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Why:

Going straight for a PhD after undergrad is often a bad idea. You will be competing against other people who have A LOT more experience in research (and in life). And let's be real: are you really ready to commit yourself to a particular research area for the rest of your life? If not, you aren't ready to start a PhD. Grad school applicants are much more prepared to start a PhD after spending 1-3 years working full time in a research lab. 

What:

The ideal position is one in a lab that is doing super-exciting work in an area that you are passionate about. You should look for a position where you would have a lot of responsibility (not just grunt work), and where you would have the opportunity to be an author on conference abstracts and research papers. The pay will be low and the work can be demanding, but spending 1-3 years in a position like this can help you build skills, develop your interests, and begin building the presentations and papers section on your CV.

How:

Some tips on how to find a job like this:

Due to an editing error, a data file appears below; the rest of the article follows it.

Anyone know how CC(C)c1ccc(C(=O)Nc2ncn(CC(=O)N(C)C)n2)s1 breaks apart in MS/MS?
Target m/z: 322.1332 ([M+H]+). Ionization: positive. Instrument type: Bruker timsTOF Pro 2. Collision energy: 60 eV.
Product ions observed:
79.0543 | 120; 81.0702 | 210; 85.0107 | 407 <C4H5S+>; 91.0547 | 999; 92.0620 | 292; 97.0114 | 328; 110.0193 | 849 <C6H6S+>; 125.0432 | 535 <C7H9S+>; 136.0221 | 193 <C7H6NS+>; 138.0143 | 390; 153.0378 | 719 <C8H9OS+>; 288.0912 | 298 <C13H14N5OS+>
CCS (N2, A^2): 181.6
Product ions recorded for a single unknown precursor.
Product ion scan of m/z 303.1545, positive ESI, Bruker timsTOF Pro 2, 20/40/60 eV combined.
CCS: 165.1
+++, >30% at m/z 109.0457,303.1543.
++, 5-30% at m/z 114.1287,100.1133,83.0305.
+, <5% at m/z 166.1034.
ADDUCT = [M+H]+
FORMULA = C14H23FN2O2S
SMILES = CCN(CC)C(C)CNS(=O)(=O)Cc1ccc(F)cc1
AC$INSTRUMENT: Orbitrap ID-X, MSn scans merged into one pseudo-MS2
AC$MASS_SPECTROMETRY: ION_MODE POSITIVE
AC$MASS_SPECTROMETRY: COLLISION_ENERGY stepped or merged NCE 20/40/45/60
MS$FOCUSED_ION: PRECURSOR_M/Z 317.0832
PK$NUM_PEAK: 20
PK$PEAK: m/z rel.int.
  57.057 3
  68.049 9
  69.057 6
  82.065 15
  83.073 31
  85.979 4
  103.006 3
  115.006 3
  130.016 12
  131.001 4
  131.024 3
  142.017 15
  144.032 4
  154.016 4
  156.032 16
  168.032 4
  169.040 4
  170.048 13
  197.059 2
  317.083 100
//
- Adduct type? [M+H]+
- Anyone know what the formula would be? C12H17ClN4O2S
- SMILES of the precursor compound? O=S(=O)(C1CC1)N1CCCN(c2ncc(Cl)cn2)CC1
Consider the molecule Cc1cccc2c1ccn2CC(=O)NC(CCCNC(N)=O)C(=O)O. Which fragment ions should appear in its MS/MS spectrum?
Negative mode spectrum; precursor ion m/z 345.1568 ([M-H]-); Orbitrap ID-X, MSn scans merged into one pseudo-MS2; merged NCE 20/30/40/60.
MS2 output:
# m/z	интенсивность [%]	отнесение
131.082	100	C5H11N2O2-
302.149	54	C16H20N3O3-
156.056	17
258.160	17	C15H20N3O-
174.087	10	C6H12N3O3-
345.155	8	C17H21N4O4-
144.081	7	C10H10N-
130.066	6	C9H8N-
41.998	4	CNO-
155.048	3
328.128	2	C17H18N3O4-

1. Mine your personal network. Let all your professors know that you are looking for a job as a research assistant, and ask if they know any colleagues who might be looking to hire someone like you. Also reach out to any Furman grads that you know, and let them know you are looking.
  2. Use Career Development Resources at Furman.  Attend the Psych department's "How to Find a Job" workshop ( https://www.furman.edu/academics/psychology/student-experiences/calendar/). Meet with staff at the Malone career center:  https://www.furman.edu/career-services/
  3. Do some research on the web to find labs that might interest you. Find out about laboratories by Googling the 1st-listed and last-listed authors of research papers that excite you. Try to find the webpage of their laboratories, and determine who the head of the lab is. These websites usually contain a summary of the kind of research that the lab does, and links to some of their past research publications. After reading several research articles from the labs that interest you the most, email the PI (PI=Principal Investigator / the head of the lab) to tell them who you are and that your life's greatest passion would be to work for them as a research assistant. Mention your specific interests in their specific research -- generic/form letters won't catch the PI's interest. Even if the lab does NOT have a job ad out, they might still be on the lookout for new RAs. Often, you won't hear back... but sometime you will. (Ask your professor for advice on how to write a professional, impressive-sounding email).
  4. Apply to Posted Jobs. Scour these sites for job ads with the titles "Research Assistant", "Clinical Research Assistant", "Lab Manager", or "Lab Coordinator".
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